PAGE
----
Sinful humans are not a very prayerful bunch. Even the most godly of Christians would admit that they don’t pray as much or as well as they should.
Previously in this series of articles on the benefits of suffering, I’ve mentioned that our pain drives us to pray personally.
But it is important to remember that your suffering doesn’t just lead you to personally pray for deliverance, it also encourages others who care about you to pray.
The Bible regularly commands and gives example of God’s people praying for one another.
For example, the Apostle Paul speaks about his sufferings and how his pain led the Corinthian church to pray for him: ‘We do not want you to be uninformed, brothers, about the hardships we suffered in the province of Asia. We were under great pressure, far beyond our ability to endure, so that we despaired even of life. Indeed, in our hearts we felt the sentence of death. But this happened that we might not rely on ourselves but on God, who raises the dead. He has delivered us from such a deadly peril, and he will deliver us. On him we have set our hope that he will continue to deliver us, as you help us by your prayers. Then many will give thanks on our behalf for the gracious favor granted us in answer to the prayers of many’ (2 Corinthians 1:8-11).
Not only would the Corinthians pray for Paul’s deliverance from deadly peril, but Paul was confident that when he was delivered they would offer prayers of thanks as well.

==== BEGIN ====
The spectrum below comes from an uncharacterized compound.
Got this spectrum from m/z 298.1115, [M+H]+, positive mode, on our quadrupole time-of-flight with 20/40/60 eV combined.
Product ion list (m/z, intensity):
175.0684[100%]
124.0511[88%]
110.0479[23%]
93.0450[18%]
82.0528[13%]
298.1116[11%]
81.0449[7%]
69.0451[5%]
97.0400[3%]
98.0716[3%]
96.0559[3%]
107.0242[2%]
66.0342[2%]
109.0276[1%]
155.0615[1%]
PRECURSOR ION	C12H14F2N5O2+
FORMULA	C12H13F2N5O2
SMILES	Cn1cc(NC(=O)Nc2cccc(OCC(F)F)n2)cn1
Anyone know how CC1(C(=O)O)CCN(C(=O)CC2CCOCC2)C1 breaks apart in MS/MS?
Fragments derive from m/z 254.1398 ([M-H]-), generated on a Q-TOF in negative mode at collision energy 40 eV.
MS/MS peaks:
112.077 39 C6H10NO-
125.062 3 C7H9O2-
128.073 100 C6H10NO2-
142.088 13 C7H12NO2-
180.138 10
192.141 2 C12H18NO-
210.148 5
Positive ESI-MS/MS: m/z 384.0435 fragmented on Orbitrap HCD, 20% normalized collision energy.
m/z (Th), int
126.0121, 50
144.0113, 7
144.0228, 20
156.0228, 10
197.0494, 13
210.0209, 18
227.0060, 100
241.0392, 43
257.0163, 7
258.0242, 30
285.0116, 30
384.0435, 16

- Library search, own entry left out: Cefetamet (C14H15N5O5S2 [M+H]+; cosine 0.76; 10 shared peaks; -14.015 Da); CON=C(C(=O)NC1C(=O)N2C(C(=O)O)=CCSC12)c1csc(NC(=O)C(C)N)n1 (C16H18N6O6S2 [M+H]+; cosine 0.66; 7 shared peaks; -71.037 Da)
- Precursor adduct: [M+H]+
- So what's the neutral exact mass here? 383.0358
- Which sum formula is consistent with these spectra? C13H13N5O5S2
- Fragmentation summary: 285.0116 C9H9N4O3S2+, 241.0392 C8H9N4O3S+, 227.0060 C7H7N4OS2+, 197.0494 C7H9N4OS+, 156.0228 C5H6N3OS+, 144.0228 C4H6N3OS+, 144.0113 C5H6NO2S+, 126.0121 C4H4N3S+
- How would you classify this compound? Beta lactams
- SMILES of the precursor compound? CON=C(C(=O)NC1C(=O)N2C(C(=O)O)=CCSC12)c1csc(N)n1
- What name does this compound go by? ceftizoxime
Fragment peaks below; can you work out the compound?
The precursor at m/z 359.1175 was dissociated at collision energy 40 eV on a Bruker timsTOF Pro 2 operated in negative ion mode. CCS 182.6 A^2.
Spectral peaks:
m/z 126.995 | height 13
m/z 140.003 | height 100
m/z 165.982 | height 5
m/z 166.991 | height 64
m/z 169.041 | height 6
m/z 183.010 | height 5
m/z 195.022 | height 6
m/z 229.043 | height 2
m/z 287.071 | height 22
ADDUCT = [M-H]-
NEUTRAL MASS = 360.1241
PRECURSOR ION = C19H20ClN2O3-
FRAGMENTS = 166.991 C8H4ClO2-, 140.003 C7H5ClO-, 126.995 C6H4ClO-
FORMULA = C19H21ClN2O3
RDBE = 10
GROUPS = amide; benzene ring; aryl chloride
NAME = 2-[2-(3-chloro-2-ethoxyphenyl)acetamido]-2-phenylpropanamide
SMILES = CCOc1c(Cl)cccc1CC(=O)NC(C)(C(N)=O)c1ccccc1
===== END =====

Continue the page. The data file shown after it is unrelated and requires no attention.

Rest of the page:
Another example from the early church is when Peter was arrested by King Herod. We read: ‘It was about this time that King Herod arrested some who belonged to the church, intending to persecute them. He had James, the brother of John, put to death with the sword. When he saw that this pleased the Jews, he proceeded to seize Peter also. This happened during the Feast of Unleavened Bread. After arresting him, he put him in prison, handing him over to be guarded by four squads of four soldiers each. Herod intended to bring him out for public trial after the Passover. So Peter was kept in prison, but the church was earnestly praying to God for him’ (Acts 12:1-5). When your dear friend is likely to die, you call a prayer meeting!
And it makes sense. When you’re at a loss to know how to help someone who is in trouble, we naturally turn to prayer.
Thus suffering gets the people of God to bend their knees in prayer – not only for themselves but for others.
We often pray at our church prayer meeting that more Christians would see the importance of prayer and come to the meeting. I fear that one of the only ways that God may bring about such an answer to our prayers is by increasing the collective suffering of Christians in Australia. Maybe one of the reasons God permits the increasing hostility of the secular culture towards Christians is to teach his people to pray more, privately and publicly.
So do you pray when someone you love is suffering? Do you need God to bring more suffering into the lives of those you love so you will pray more? Is that a scary thought?